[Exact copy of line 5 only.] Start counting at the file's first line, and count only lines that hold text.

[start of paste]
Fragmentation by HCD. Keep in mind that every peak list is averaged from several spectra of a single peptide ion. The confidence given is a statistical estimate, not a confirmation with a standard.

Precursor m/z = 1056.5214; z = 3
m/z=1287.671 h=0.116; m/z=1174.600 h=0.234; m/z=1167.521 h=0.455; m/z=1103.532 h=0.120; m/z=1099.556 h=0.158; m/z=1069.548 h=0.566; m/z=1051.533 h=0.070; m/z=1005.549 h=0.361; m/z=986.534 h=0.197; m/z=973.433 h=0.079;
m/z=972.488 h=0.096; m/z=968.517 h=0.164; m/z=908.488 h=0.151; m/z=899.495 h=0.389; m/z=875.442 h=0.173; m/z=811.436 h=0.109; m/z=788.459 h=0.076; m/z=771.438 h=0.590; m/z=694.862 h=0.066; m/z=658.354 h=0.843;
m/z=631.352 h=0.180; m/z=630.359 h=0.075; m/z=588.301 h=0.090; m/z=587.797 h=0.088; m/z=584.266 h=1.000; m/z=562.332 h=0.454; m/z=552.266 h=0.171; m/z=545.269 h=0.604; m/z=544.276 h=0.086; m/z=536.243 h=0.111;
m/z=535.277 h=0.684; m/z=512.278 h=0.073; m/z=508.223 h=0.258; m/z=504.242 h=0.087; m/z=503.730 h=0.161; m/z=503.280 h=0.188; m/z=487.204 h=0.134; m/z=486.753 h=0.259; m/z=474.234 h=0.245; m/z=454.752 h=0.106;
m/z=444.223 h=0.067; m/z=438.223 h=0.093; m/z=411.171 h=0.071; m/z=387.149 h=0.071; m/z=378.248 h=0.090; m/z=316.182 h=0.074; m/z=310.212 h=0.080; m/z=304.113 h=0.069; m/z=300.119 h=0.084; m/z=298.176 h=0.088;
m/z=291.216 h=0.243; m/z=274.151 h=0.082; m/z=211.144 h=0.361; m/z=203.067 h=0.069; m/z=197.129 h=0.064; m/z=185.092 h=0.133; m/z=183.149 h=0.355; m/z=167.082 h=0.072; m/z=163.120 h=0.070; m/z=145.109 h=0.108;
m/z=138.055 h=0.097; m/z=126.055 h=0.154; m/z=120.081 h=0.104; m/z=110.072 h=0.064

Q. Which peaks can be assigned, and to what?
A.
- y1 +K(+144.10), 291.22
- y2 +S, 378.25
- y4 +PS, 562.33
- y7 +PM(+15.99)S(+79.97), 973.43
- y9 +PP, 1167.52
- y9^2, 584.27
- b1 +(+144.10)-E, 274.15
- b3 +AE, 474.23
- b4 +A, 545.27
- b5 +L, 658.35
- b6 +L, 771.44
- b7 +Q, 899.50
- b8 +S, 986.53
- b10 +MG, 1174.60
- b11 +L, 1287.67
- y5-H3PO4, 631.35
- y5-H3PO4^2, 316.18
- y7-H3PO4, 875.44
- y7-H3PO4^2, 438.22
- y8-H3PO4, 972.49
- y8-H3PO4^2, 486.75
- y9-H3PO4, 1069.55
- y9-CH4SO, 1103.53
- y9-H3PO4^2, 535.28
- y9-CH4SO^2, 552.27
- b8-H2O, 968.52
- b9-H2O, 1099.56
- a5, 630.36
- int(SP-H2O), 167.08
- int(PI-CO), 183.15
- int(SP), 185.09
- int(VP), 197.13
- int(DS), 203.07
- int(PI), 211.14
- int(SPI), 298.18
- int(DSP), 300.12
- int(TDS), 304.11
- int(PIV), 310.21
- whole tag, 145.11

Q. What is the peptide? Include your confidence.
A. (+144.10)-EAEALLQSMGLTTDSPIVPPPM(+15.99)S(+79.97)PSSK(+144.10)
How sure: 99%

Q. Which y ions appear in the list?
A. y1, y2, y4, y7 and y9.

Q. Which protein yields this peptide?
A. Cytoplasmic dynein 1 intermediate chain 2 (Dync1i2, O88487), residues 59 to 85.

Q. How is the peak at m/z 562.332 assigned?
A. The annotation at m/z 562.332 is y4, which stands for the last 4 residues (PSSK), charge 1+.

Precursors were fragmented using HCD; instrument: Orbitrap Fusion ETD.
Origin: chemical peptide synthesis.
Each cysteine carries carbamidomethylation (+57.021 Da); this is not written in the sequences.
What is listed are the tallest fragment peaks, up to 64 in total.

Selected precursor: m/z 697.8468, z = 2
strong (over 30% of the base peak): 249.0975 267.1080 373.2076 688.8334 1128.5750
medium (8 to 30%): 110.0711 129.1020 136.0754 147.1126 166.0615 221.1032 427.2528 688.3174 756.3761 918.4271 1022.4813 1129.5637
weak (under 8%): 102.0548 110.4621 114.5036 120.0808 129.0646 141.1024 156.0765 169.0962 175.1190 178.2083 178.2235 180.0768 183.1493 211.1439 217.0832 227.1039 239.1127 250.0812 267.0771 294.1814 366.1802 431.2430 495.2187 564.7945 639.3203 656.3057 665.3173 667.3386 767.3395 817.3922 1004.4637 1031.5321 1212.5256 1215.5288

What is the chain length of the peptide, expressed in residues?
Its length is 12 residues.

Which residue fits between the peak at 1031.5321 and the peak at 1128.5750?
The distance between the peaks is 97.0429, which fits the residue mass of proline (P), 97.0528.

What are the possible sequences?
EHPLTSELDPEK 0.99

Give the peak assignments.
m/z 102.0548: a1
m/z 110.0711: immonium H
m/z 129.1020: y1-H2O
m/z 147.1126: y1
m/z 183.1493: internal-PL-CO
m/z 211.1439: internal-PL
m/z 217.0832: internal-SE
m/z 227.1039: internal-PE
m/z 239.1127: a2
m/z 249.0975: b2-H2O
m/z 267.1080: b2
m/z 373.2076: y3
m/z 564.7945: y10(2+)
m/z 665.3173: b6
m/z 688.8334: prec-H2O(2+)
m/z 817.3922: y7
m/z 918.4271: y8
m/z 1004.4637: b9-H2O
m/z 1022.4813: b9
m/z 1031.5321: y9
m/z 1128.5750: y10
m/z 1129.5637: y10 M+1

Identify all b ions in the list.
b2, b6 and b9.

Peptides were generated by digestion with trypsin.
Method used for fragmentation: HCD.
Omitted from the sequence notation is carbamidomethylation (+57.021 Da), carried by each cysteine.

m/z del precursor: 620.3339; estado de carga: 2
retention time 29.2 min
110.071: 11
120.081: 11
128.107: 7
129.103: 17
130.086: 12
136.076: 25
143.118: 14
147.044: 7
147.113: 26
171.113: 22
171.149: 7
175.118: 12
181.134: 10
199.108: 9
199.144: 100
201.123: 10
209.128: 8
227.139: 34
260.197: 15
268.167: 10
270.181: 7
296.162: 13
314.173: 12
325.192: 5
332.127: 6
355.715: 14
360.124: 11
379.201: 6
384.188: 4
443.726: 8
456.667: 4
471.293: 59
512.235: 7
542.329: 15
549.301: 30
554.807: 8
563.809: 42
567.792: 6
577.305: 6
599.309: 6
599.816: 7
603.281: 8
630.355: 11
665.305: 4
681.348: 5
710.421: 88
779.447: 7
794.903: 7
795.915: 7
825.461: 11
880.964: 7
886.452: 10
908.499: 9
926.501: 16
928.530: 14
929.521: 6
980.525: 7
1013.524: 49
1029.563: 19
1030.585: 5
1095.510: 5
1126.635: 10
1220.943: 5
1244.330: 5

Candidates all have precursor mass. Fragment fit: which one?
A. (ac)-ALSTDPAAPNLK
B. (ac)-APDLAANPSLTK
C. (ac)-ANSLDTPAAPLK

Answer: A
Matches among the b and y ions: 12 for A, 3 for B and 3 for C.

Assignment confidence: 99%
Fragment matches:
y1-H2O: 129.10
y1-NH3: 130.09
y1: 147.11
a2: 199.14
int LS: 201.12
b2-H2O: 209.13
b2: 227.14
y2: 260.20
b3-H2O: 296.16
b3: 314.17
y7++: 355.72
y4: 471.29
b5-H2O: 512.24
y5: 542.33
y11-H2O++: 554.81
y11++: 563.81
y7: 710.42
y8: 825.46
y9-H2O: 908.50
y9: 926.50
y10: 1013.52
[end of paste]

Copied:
m/z=631.352 h=0.180; m/z=630.359 h=0.075; m/z=588.301 h=0.090; m/z=587.797 h=0.088; m/z=584.266 h=1.000; m/z=562.332 h=0.454; m/z=552.266 h=0.171; m/z=545.269 h=0.604; m/z=544.276 h=0.086; m/z=536.243 h=0.111;